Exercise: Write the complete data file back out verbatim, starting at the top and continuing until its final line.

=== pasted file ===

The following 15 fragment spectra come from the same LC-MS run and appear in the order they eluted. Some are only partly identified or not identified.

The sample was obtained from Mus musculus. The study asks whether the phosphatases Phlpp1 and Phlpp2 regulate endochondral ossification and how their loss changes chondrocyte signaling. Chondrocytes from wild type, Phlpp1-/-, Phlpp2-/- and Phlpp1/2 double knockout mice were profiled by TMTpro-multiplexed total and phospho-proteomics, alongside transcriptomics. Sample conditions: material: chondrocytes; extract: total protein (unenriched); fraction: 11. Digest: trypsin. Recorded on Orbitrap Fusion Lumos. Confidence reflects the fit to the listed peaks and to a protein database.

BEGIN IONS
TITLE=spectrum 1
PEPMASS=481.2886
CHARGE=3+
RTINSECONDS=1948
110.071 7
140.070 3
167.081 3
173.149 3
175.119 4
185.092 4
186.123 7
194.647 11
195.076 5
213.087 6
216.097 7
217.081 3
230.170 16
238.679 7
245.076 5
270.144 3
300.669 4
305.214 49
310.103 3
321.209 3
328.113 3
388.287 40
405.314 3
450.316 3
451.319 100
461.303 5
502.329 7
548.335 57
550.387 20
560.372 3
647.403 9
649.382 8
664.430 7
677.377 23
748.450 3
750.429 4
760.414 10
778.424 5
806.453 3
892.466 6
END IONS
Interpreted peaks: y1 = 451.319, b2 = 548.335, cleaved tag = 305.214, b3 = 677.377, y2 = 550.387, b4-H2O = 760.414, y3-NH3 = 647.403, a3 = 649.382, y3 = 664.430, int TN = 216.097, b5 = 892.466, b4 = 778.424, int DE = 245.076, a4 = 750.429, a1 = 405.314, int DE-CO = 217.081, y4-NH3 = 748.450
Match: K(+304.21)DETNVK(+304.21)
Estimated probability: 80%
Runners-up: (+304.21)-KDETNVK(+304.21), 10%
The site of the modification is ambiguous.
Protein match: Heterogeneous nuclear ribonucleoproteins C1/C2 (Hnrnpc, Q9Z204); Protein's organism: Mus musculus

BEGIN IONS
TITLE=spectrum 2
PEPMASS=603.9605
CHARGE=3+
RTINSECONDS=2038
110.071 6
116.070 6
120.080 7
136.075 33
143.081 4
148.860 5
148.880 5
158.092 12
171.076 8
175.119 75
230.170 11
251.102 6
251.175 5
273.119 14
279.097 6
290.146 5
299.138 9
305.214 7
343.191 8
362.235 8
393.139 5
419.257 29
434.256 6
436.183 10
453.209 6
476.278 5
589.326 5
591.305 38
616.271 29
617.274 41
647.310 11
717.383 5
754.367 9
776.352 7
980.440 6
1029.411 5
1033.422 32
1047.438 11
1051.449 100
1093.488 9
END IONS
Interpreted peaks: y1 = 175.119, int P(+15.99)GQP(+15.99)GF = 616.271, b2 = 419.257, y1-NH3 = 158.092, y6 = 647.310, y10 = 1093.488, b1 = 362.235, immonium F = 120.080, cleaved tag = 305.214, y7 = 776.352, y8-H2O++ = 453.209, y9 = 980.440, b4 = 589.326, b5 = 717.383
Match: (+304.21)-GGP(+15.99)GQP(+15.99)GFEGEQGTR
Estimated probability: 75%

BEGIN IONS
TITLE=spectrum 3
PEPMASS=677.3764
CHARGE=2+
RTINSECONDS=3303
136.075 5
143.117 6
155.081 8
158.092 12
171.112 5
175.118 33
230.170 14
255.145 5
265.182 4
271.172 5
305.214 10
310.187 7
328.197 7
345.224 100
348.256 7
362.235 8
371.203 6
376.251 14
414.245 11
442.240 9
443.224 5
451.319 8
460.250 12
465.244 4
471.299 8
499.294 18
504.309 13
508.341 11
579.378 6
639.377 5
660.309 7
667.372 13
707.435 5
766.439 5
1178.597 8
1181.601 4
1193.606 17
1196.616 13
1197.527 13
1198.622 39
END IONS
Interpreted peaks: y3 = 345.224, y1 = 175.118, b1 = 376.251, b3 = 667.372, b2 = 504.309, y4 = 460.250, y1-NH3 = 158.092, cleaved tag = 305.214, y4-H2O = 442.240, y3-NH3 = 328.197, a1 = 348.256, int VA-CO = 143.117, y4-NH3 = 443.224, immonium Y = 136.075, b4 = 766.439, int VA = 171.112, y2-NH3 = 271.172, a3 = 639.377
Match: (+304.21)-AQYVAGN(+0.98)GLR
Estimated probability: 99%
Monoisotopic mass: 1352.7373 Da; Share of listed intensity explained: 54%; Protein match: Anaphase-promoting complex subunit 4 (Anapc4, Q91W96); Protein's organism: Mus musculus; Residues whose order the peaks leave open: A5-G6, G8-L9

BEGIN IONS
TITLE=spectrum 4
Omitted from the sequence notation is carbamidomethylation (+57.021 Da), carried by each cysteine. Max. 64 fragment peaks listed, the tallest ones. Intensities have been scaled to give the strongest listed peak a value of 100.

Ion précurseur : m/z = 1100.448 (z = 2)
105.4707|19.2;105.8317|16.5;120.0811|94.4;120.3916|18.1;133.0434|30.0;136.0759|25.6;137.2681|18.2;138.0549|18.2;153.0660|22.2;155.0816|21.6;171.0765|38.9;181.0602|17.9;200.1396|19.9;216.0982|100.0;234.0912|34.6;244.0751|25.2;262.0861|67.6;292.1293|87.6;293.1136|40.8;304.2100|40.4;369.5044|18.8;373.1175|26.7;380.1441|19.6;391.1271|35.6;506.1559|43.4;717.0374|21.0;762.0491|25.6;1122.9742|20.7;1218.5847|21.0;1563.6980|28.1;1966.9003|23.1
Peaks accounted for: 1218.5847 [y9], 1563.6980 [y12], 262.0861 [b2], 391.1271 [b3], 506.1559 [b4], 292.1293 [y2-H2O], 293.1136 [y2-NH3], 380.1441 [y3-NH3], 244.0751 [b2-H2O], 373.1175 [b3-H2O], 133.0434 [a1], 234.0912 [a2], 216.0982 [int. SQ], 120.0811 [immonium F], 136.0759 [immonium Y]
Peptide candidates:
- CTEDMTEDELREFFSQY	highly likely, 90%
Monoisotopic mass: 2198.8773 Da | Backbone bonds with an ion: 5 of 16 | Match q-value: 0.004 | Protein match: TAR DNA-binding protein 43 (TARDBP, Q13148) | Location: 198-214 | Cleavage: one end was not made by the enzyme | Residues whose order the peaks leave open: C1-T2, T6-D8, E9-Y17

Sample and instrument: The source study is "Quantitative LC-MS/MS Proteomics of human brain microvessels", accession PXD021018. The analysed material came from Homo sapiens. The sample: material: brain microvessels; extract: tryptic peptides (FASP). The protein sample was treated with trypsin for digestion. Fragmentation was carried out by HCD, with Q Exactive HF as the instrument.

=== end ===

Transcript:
The following 15 fragment spectra come from the same LC-MS run and appear in the order they eluted. Some are only partly identified or not identified.

The sample was obtained from Mus musculus. The study asks whether the phosphatases Phlpp1 and Phlpp2 regulate endochondral ossification and how their loss changes chondrocyte signaling. Chondrocytes from wild type, Phlpp1-/-, Phlpp2-/- and Phlpp1/2 double knockout mice were profiled by TMTpro-multiplexed total and phospho-proteomics, alongside transcriptomics. Sample conditions: material: chondrocytes; extract: total protein (unenriched); fraction: 11. Digest: trypsin. Recorded on Orbitrap Fusion Lumos. Confidence reflects the fit to the listed peaks and to a protein database.

BEGIN IONS
TITLE=spectrum 1
PEPMASS=481.2886
CHARGE=3+
RTINSECONDS=1948
110.071 7
140.070 3
167.081 3
173.149 3
175.119 4
185.092 4
186.123 7
194.647 11
195.076 5
213.087 6
216.097 7
217.081 3
230.170 16
238.679 7
245.076 5
270.144 3
300.669 4
305.214 49
310.103 3
321.209 3
328.113 3
388.287 40
405.314 3
450.316 3
451.319 100
461.303 5
502.329 7
548.335 57
550.387 20
560.372 3
647.403 9
649.382 8
664.430 7
677.377 23
748.450 3
750.429 4
760.414 10
778.424 5
806.453 3
892.466 6
END IONS
Interpreted peaks: y1 = 451.319, b2 = 548.335, cleaved tag = 305.214, b3 = 677.377, y2 = 550.387, b4-H2O = 760.414, y3-NH3 = 647.403, a3 = 649.382, y3 = 664.430, int TN = 216.097, b5 = 892.466, b4 = 778.424, int DE = 245.076, a4 = 750.429, a1 = 405.314, int DE-CO = 217.081, y4-NH3 = 748.450
Match: K(+304.21)DETNVK(+304.21)
Estimated probability: 80%
Runners-up: (+304.21)-KDETNVK(+304.21), 10%
The site of the modification is ambiguous.
Protein match: Heterogeneous nuclear ribonucleoproteins C1/C2 (Hnrnpc, Q9Z204); Protein's organism: Mus musculus

BEGIN IONS
TITLE=spectrum 2
PEPMASS=603.9605
CHARGE=3+
RTINSECONDS=2038
110.071 6
116.070 6
120.080 7
136.075 33
143.081 4
148.860 5
148.880 5
158.092 12
171.076 8
175.119 75
230.170 11
251.102 6
251.175 5
273.119 14
279.097 6
290.146 5
299.138 9
305.214 7
343.191 8
362.235 8
393.139 5
419.257 29
434.256 6
436.183 10
453.209 6
476.278 5
589.326 5
591.305 38
616.271 29
617.274 41
647.310 11
717.383 5
754.367 9
776.352 7
980.440 6
1029.411 5
1033.422 32
1047.438 11
1051.449 100
1093.488 9
END IONS
Interpreted peaks: y1 = 175.119, int P(+15.99)GQP(+15.99)GF = 616.271, b2 = 419.257, y1-NH3 = 158.092, y6 = 647.310, y10 = 1093.488, b1 = 362.235, immonium F = 120.080, cleaved tag = 305.214, y7 = 776.352, y8-H2O++ = 453.209, y9 = 980.440, b4 = 589.326, b5 = 717.383
Match: (+304.21)-GGP(+15.99)GQP(+15.99)GFEGEQGTR
Estimated probability: 75%

BEGIN IONS
TITLE=spectrum 3
PEPMASS=677.3764
CHARGE=2+
RTINSECONDS=3303
136.075 5
143.117 6
155.081 8
158.092 12
171.112 5
175.118 33
230.170 14
255.145 5
265.182 4
271.172 5
305.214 10
310.187 7
328.197 7
345.224 100
348.256 7
362.235 8
371.203 6
376.251 14
414.245 11
442.240 9
443.224 5
451.319 8
460.250 12
465.244 4
471.299 8
499.294 18
504.309 13
508.341 11
579.378 6
639.377 5
660.309 7
667.372 13
707.435 5
766.439 5
1178.597 8
1181.601 4
1193.606 17
1196.616 13
1197.527 13
1198.622 39
END IONS
Interpreted peaks: y3 = 345.224, y1 = 175.118, b1 = 376.251, b3 = 667.372, b2 = 504.309, y4 = 460.250, y1-NH3 = 158.092, cleaved tag = 305.214, y4-H2O = 442.240, y3-NH3 = 328.197, a1 = 348.256, int VA-CO = 143.117, y4-NH3 = 443.224, immonium Y = 136.075, b4 = 766.439, int VA = 171.112, y2-NH3 = 271.172, a3 = 639.377
Match: (+304.21)-AQYVAGN(+0.98)GLR
Estimated probability: 99%
Monoisotopic mass: 1352.7373 Da; Share of listed intensity explained: 54%; Protein match: Anaphase-promoting complex subunit 4 (Anapc4, Q91W96); Protein's organism: Mus musculus; Residues whose order the peaks leave open: A5-G6, G8-L9

BEGIN IONS
TITLE=spectrum 4
Omitted from the sequence notation is carbamidomethylation (+57.021 Da), carried by each cysteine. Max. 64 fragment peaks listed, the tallest ones. Intensities have been scaled to give the strongest listed peak a value of 100.

Ion précurseur : m/z = 1100.448 (z = 2)
105.4707|19.2;105.8317|16.5;120.0811|94.4;120.3916|18.1;133.0434|30.0;136.0759|25.6;137.2681|18.2;138.0549|18.2;153.0660|22.2;155.0816|21.6;171.0765|38.9;181.0602|17.9;200.1396|19.9;216.0982|100.0;234.0912|34.6;244.0751|25.2;262.0861|67.6;292.1293|87.6;293.1136|40.8;304.2100|40.4;369.5044|18.8;373.1175|26.7;380.1441|19.6;391.1271|35.6;506.1559|43.4;717.0374|21.0;762.0491|25.6;1122.9742|20.7;1218.5847|21.0;1563.6980|28.1;1966.9003|23.1
Peaks accounted for: 1218.5847 [y9], 1563.6980 [y12], 262.0861 [b2], 391.1271 [b3], 506.1559 [b4], 292.1293 [y2-H2O], 293.1136 [y2-NH3], 380.1441 [y3-NH3], 244.0751 [b2-H2O], 373.1175 [b3-H2O], 133.0434 [a1], 234.0912 [a2], 216.0982 [int. SQ], 120.0811 [immonium F], 136.0759 [immonium Y]
Peptide candidates:
- CTEDMTEDELREFFSQY	highly likely, 90%
Monoisotopic mass: 2198.8773 Da | Backbone bonds with an ion: 5 of 16 | Match q-value: 0.004 | Protein match: TAR DNA-binding protein 43 (TARDBP, Q13148) | Location: 198-214 | Cleavage: one end was not made by the enzyme | Residues whose order the peaks leave open: C1-T2, T6-D8, E9-Y17

Sample and instrument: The source study is "Quantitative LC-MS/MS Proteomics of human brain microvessels", accession PXD021018. The analysed material came from Homo sapiens. The sample: material: brain microvessels; extract: tryptic peptides (FASP). The protein sample was treated with trypsin for digestion. Fragmentation was carried out by HCD, with Q Exactive HF as the instrument.